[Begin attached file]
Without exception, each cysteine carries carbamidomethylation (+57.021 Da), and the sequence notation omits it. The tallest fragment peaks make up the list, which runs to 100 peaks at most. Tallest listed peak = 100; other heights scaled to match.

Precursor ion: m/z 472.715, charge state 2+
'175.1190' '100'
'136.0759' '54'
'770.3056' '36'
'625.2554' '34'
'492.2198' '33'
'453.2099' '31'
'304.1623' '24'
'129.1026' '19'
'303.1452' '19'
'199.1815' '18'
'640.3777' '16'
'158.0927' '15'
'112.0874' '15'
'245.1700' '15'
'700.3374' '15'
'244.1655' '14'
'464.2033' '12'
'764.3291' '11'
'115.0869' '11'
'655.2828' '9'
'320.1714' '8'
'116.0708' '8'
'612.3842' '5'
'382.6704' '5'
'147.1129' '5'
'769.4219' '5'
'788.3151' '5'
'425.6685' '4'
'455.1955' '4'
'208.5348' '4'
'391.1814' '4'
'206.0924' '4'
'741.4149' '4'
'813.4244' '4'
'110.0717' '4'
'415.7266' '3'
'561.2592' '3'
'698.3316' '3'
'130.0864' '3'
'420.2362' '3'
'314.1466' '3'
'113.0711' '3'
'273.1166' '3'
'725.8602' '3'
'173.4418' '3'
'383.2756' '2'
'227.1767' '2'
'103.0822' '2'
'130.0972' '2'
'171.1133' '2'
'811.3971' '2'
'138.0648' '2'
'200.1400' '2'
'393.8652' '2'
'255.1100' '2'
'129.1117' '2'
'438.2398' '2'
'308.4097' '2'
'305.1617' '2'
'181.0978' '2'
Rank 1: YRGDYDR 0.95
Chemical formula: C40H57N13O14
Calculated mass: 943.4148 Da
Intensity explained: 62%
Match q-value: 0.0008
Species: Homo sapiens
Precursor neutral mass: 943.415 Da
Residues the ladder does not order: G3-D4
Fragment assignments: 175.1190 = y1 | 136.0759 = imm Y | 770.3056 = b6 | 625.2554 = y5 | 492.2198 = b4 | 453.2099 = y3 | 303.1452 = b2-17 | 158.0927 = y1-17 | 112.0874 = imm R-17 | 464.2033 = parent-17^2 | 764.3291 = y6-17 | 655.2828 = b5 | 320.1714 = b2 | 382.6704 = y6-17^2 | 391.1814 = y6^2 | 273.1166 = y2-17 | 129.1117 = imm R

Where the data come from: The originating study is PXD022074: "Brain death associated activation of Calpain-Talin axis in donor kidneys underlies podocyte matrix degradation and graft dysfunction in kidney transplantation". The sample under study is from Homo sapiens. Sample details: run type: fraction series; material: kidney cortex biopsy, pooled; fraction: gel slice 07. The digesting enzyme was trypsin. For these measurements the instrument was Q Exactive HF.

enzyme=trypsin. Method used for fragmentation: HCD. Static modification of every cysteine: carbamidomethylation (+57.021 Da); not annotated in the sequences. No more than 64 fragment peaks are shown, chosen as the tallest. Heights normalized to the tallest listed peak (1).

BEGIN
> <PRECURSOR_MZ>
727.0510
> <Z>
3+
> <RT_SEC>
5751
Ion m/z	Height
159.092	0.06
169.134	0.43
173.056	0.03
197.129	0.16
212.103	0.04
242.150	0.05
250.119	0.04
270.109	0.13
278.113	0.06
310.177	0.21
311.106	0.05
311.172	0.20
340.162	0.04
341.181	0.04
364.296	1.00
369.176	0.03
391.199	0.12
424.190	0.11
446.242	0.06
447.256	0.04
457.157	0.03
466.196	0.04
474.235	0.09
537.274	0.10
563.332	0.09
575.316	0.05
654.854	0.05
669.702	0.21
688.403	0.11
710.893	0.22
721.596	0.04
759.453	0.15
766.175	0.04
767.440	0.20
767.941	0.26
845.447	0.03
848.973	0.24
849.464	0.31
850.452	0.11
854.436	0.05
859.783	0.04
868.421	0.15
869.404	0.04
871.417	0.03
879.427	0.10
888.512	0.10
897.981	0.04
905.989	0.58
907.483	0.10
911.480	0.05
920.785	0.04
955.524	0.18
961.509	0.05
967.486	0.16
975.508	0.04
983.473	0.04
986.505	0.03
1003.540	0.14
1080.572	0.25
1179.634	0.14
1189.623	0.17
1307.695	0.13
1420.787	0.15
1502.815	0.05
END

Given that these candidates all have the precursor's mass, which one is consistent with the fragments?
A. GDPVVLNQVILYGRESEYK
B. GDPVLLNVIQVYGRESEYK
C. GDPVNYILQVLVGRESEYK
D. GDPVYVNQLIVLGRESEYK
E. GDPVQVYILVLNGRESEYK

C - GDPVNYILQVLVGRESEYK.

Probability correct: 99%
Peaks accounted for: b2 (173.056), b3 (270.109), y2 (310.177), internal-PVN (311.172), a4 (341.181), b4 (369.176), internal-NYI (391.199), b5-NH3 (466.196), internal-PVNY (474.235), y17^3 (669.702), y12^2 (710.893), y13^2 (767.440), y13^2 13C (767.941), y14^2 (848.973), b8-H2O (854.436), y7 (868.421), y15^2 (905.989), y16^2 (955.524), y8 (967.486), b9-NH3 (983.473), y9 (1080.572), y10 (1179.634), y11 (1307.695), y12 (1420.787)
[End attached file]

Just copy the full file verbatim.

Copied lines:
Without exception, each cysteine carries carbamidomethylation (+57.021 Da), and the sequence notation omits it. The tallest fragment peaks make up the list, which runs to 100 peaks at most. Tallest listed peak = 100; other heights scaled to match.

Precursor ion: m/z 472.715, charge state 2+
'175.1190' '100'
'136.0759' '54'
'770.3056' '36'
'625.2554' '34'
'492.2198' '33'
'453.2099' '31'
'304.1623' '24'
'129.1026' '19'
'303.1452' '19'
'199.1815' '18'
'640.3777' '16'
'158.0927' '15'
'112.0874' '15'
'245.1700' '15'
'700.3374' '15'
'244.1655' '14'
'464.2033' '12'
'764.3291' '11'
'115.0869' '11'
'655.2828' '9'
'320.1714' '8'
'116.0708' '8'
'612.3842' '5'
'382.6704' '5'
'147.1129' '5'
'769.4219' '5'
'788.3151' '5'
'425.6685' '4'
'455.1955' '4'
'208.5348' '4'
'391.1814' '4'
'206.0924' '4'
'741.4149' '4'
'813.4244' '4'
'110.0717' '4'
'415.7266' '3'
'561.2592' '3'
'698.3316' '3'
'130.0864' '3'
'420.2362' '3'
'314.1466' '3'
'113.0711' '3'
'273.1166' '3'
'725.8602' '3'
'173.4418' '3'
'383.2756' '2'
'227.1767' '2'
'103.0822' '2'
'130.0972' '2'
'171.1133' '2'
'811.3971' '2'
'138.0648' '2'
'200.1400' '2'
'393.8652' '2'
'255.1100' '2'
'129.1117' '2'
'438.2398' '2'
'308.4097' '2'
'305.1617' '2'
'181.0978' '2'
Rank 1: YRGDYDR 0.95
Chemical formula: C40H57N13O14
Calculated mass: 943.4148 Da
Intensity explained: 62%
Match q-value: 0.0008
Species: Homo sapiens
Precursor neutral mass: 943.415 Da
Residues the ladder does not order: G3-D4
Fragment assignments: 175.1190 = y1 | 136.0759 = imm Y | 770.3056 = b6 | 625.2554 = y5 | 492.2198 = b4 | 453.2099 = y3 | 303.1452 = b2-17 | 158.0927 = y1-17 | 112.0874 = imm R-17 | 464.2033 = parent-17^2 | 764.3291 = y6-17 | 655.2828 = b5 | 320.1714 = b2 | 382.6704 = y6-17^2 | 391.1814 = y6^2 | 273.1166 = y2-17 | 129.1117 = imm R

Where the data come from: The originating study is PXD022074: "Brain death associated activation of Calpain-Talin axis in donor kidneys underlies podocyte matrix degradation and graft dysfunction in kidney transplantation". The sample under study is from Homo sapiens. Sample details: run type: fraction series; material: kidney cortex biopsy, pooled; fraction: gel slice 07. The digesting enzyme was trypsin. For these measurements the instrument was Q Exactive HF.

enzyme=trypsin. Method used for fragmentation: HCD. Static modification of every cysteine: carbamidomethylation (+57.021 Da); not annotated in the sequences. No more than 64 fragment peaks are shown, chosen as the tallest. Heights normalized to the tallest listed peak (1).

BEGIN
> <PRECURSOR_MZ>
727.0510
> <Z>
3+
> <RT_SEC>
5751
Ion m/z	Height
159.092	0.06
169.134	0.43
173.056	0.03
197.129	0.16
212.103	0.04
242.150	0.05
250.119	0.04
270.109	0.13
278.113	0.06
310.177	0.21
311.106	0.05
311.172	0.20
340.162	0.04
341.181	0.04
364.296	1.00
369.176	0.03
391.199	0.12
424.190	0.11
446.242	0.06
447.256	0.04
457.157	0.03
466.196	0.04
474.235	0.09
537.274	0.10
563.332	0.09
575.316	0.05
654.854	0.05
669.702	0.21
688.403	0.11
710.893	0.22
721.596	0.04
759.453	0.15
766.175	0.04
767.440	0.20
767.941	0.26
845.447	0.03
848.973	0.24
849.464	0.31
850.452	0.11
854.436	0.05
859.783	0.04
868.421	0.15
869.404	0.04
871.417	0.03
879.427	0.10
888.512	0.10
897.981	0.04
905.989	0.58
907.483	0.10
911.480	0.05
920.785	0.04
955.524	0.18
961.509	0.05
967.486	0.16
975.508	0.04
983.473	0.04
986.505	0.03
1003.540	0.14
1080.572	0.25
1179.634	0.14
1189.623	0.17
1307.695	0.13
1420.787	0.15
1502.815	0.05
END

Given that these candidates all have the precursor's mass, which one is consistent with the fragments?
A. GDPVVLNQVILYGRESEYK
B. GDPVLLNVIQVYGRESEYK
C. GDPVNYILQVLVGRESEYK
D. GDPVYVNQLIVLGRESEYK
E. GDPVQVYILVLNGRESEYK

C - GDPVNYILQVLVGRESEYK.

Probability correct: 99%
Peaks accounted for: b2 (173.056), b3 (270.109), y2 (310.177), internal-PVN (311.172), a4 (341.181), b4 (369.176), internal-NYI (391.199), b5-NH3 (466.196), internal-PVNY (474.235), y17^3 (669.702), y12^2 (710.893), y13^2 (767.440), y13^2 13C (767.941), y14^2 (848.973), b8-H2O (854.436), y7 (868.421), y15^2 (905.989), y16^2 (955.524), y8 (967.486), b9-NH3 (983.473), y9 (1080.572), y10 (1179.634), y11 (1307.695), y12 (1420.787)